Tamil Tiger rebels say Sri Lanka's military has renewed shelling Tuesday of the only remaining combat zone. The top government doctor in the rebel-controlled territory says at least 45 patients died when a mortar hit the admissions ward of the only remaining medical facility there. The military has repeatedly denied using heavy artillery to try to protect tens of thousands of civilians trapped with the rebels. It says three divisions continue advancing to rescue all the civilians in the final phase of the offensive to defeat the rebels in the sliver of coastal land they still hold. A senior opposition politician contends the Sinhalese-dominated military is deliberately targeting ethnic Tamils.
Sri Lanka's government says the impending battlefield defeat of the Tamil Tigers, regarded as a terrorist organization, will bring national reunification and return democracy to the Tamil-dominated north.
An opposition member of parliament, representing the northern Jaffna district, sees only more trouble ahead, because the government is failing to win Tamil hearts and minds.
In a VOA interview, Suresh Premachandran, of the Tamil National Alliance, blamed the military for civilian deaths during this year's offensive to retake the north and wipe out the rebels.
"Within five months, more than 10,000 killed and 20,000 injured," he said. "Definitely it's a genocide. Definitely the international community is having the duty to stop it."
Top Army commanders contend troops have not killed a single civilian during their offensive.
Government medical workers in the combat zone report hundreds - and possibly thousands - of civilian casualties in recent days.
The TNA's Premachandran blames the military for this latest artillery barrage and predicts more Tamil deaths.
"Definitely they are the people who are shelling and if they are going ahead with this sort of slaughtering, definitely within another two or three days time another few thousand are going to get killed," he said.
Government leaders accuse the Liberation Tigers of Tamil Eelam of firing artillery, killing civilians and then blaming the military.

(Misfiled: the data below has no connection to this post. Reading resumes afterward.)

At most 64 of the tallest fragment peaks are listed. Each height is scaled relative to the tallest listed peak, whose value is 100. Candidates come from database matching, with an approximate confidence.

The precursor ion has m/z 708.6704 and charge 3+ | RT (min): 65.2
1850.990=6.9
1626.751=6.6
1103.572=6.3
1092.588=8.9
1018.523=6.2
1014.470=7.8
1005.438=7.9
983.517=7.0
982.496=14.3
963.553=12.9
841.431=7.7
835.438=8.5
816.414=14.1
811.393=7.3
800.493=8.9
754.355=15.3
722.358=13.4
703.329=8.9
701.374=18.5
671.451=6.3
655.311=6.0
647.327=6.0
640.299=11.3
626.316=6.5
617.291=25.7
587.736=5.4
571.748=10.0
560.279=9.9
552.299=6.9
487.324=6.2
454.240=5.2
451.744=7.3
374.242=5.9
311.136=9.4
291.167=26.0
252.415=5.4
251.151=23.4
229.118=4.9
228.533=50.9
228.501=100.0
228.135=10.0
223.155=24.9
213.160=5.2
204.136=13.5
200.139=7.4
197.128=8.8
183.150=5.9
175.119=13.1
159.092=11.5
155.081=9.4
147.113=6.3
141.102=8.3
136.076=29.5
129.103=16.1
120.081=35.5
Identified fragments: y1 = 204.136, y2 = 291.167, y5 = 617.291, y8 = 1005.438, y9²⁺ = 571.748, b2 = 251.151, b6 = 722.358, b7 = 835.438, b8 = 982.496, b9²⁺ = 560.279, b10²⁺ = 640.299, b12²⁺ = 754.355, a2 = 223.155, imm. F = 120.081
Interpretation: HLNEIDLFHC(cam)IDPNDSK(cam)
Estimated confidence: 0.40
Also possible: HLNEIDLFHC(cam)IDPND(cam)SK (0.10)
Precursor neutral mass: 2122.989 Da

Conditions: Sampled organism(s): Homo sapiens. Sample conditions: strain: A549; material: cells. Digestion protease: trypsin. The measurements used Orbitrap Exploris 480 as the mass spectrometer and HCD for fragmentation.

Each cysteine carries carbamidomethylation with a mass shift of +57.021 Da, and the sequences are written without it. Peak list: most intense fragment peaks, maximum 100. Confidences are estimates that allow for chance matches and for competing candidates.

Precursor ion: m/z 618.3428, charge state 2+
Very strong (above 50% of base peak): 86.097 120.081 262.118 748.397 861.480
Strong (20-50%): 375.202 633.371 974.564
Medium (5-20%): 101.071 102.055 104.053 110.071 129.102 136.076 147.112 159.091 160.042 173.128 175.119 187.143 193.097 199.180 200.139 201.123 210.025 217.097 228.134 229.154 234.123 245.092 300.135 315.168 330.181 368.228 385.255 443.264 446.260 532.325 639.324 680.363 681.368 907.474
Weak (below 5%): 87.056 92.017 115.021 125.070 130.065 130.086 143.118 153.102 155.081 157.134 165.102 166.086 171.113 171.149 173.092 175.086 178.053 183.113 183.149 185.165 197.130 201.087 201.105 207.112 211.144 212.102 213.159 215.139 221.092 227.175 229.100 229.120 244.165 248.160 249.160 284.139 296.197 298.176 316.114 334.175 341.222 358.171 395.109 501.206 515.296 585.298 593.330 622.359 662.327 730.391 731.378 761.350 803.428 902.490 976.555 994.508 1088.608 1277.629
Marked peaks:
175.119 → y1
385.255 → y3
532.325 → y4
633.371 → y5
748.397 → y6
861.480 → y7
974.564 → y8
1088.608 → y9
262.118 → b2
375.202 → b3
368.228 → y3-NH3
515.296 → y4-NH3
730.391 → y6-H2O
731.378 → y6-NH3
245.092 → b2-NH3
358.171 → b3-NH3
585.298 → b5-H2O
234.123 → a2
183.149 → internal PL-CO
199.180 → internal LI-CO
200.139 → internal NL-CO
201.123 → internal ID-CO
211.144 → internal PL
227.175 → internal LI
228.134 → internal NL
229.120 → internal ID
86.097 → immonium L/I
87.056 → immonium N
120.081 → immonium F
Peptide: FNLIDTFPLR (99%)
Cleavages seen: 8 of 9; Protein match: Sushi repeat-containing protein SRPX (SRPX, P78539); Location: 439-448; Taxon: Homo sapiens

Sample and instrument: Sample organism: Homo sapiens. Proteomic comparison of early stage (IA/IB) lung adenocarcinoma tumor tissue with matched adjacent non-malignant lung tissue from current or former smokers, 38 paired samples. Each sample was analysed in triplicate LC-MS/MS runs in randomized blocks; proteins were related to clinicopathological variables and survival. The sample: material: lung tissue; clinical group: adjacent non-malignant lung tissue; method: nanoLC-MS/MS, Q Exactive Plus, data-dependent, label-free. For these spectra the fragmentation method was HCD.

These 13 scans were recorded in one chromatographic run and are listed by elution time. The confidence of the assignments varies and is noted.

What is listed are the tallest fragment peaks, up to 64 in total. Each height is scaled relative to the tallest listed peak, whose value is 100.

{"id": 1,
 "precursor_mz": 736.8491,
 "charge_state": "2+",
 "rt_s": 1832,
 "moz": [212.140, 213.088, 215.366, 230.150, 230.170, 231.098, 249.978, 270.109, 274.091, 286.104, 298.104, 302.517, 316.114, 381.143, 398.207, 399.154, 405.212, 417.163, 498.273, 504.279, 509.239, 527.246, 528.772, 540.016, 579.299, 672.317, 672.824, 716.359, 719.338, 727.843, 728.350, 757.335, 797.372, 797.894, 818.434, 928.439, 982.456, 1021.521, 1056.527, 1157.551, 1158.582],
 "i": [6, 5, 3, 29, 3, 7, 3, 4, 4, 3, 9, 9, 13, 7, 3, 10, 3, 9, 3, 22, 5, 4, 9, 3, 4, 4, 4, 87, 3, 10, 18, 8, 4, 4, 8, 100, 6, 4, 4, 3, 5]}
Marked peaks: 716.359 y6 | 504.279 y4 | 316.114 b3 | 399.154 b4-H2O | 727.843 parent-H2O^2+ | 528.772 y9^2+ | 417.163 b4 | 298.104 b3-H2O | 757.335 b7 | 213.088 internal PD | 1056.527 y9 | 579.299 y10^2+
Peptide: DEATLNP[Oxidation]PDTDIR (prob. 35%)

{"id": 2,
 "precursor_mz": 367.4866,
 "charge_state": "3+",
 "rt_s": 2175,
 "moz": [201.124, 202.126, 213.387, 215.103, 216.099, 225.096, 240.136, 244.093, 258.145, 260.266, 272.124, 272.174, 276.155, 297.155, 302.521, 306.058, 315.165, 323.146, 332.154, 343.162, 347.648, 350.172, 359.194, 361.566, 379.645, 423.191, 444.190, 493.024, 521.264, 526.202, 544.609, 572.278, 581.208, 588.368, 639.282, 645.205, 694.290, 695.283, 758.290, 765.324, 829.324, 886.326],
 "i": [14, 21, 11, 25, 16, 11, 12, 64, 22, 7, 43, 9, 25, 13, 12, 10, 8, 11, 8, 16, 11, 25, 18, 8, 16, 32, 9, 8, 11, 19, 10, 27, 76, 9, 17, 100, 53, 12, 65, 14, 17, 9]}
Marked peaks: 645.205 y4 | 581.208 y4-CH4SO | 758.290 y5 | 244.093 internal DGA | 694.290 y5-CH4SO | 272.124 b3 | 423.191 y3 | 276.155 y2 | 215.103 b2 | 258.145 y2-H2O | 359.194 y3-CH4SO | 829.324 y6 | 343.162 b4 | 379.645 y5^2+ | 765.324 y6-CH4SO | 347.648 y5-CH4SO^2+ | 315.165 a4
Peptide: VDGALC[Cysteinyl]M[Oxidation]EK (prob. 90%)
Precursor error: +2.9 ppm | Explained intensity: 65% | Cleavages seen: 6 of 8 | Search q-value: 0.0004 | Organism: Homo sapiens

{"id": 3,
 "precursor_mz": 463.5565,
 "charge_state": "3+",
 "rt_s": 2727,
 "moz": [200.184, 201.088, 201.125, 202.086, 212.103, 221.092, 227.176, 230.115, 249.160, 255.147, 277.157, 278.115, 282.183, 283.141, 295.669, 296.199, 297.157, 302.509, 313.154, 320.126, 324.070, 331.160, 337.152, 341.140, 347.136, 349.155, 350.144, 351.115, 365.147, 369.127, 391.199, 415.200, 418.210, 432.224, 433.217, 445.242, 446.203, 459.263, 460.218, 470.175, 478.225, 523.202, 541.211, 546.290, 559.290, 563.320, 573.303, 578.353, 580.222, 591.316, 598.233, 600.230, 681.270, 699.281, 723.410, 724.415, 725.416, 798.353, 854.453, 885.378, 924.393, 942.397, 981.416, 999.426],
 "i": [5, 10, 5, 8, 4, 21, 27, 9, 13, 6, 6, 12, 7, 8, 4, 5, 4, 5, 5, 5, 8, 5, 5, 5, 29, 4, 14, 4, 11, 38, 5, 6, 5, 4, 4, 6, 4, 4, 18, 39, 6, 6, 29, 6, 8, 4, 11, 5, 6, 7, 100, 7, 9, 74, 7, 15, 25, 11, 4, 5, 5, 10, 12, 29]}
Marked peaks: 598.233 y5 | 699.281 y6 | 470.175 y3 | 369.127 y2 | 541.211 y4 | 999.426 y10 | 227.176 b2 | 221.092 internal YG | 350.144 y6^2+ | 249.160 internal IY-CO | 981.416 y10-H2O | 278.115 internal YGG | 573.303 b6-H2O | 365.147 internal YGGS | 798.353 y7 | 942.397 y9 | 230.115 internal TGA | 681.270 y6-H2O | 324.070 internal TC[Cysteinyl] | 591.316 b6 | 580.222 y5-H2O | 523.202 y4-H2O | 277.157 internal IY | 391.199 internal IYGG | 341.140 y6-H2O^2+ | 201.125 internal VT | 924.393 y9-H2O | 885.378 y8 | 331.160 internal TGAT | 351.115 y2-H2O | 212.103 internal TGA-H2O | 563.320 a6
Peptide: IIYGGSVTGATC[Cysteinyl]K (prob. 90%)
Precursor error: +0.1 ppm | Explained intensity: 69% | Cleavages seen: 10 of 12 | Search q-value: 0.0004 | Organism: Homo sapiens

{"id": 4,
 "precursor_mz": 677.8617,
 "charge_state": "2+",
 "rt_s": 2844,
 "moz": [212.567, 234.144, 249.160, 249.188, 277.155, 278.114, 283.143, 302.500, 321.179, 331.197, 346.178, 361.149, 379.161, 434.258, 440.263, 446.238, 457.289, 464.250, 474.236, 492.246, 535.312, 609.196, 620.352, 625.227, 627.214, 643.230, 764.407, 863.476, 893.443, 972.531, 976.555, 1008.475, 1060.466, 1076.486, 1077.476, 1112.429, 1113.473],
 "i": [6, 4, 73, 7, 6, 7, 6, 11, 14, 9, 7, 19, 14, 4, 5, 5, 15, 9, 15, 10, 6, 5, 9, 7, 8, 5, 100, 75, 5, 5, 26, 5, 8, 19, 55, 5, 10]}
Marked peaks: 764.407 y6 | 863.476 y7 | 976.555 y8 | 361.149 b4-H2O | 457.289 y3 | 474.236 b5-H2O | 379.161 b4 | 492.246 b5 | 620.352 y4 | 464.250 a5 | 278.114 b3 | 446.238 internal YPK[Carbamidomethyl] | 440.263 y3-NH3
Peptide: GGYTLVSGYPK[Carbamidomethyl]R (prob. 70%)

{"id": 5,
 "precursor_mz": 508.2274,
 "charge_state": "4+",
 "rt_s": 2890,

Premachandran says the LTTE has been fighting for a "just cause," but acknowledges the rebels - condemned for their urban suicide bombings and political assassinations - have committed "excesses."
The TNA has 22 members in parliament, representing the Tamil north and east. Premachandran says he and his party believe in negotiations and the political process to settle the Tamil question in the island nation.
But Premachandran says he has grown increasingly impatient with the political climate, describing the reaction when he and other Tamil politicians speak in parliament.
"Immediately all the people who are in the ruling party start to shout, 'You LTTE bugger' and things like that. They are not prepared to listen to us. They are not prepared to discuss matters with us," he added. "If [an opposition member of parliament] speaks the truth, if he criticizes the undemocratic matters happening in this country, immediately he will be called as an LTTE'er."
Premachandran says such accusations have a chilling effect. Three of his fellow TNA members of parliament have been assassinated.
The office of President Mahinda Rajapaksa says it is reaching out to Tamil parties to rebuild civil society in the north.
The Tamil National Alliance says it is boycotting such meetings with the government until it shows sincerity in discussing a ceasefire with the LTTE and accepts a political solution.